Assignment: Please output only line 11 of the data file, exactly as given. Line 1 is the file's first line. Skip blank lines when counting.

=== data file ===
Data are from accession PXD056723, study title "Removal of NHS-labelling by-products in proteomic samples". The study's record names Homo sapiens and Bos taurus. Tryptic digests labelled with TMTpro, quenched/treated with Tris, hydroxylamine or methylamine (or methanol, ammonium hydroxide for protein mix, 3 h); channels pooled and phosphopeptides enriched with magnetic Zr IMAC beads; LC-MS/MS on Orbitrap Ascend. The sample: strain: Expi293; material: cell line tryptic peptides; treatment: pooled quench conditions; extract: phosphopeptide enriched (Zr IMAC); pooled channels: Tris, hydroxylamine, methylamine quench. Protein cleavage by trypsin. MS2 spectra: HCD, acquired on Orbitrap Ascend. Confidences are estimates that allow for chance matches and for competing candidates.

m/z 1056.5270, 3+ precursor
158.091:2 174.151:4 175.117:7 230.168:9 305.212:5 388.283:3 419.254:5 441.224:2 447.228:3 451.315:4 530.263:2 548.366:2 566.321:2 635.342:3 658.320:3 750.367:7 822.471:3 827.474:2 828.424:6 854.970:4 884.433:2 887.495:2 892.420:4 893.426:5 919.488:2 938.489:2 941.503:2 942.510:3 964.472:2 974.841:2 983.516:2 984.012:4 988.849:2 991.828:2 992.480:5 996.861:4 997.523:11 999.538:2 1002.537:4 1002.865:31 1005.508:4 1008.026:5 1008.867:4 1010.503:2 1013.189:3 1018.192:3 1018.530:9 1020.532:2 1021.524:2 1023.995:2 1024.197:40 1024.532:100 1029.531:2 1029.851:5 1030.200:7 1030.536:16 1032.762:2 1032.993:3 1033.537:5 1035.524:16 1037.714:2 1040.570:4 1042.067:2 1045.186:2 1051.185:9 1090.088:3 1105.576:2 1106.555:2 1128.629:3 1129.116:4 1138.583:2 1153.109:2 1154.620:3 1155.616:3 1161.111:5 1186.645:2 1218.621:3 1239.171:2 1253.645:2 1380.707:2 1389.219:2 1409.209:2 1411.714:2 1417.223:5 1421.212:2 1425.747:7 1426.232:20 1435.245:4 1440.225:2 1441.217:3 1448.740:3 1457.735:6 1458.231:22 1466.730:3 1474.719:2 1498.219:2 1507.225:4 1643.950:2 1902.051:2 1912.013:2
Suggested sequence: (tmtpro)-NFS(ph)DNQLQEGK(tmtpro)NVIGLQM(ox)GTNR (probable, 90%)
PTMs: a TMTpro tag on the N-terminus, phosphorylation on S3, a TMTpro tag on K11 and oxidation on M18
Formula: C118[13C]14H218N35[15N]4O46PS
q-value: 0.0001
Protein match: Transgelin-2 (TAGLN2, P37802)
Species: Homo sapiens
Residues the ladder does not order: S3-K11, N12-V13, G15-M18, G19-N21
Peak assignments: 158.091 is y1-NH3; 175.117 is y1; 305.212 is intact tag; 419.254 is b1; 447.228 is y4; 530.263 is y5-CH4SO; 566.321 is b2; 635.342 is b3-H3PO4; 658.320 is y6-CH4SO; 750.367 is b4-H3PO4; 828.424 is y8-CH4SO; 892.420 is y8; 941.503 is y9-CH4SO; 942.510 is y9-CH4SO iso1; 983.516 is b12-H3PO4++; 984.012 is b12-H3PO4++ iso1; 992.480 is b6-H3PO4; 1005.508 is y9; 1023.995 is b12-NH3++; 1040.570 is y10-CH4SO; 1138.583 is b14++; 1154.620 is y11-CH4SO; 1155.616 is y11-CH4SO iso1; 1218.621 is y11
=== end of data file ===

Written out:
Peak assignments: 158.091 is y1-NH3; 175.117 is y1; 305.212 is intact tag; 419.254 is b1; 447.228 is y4; 530.263 is y5-CH4SO; 566.321 is b2; 635.342 is b3-H3PO4; 658.320 is y6-CH4SO; 750.367 is b4-H3PO4; 828.424 is y8-CH4SO; 892.420 is y8; 941.503 is y9-CH4SO; 942.510 is y9-CH4SO iso1; 983.516 is b12-H3PO4++; 984.012 is b12-H3PO4++ iso1; 992.480 is b6-H3PO4; 1005.508 is y9; 1023.995 is b12-NH3++; 1040.570 is y10-CH4SO; 1138.583 is b14++; 1154.620 is y11-CH4SO; 1155.616 is y11-CH4SO iso1; 1218.621 is y11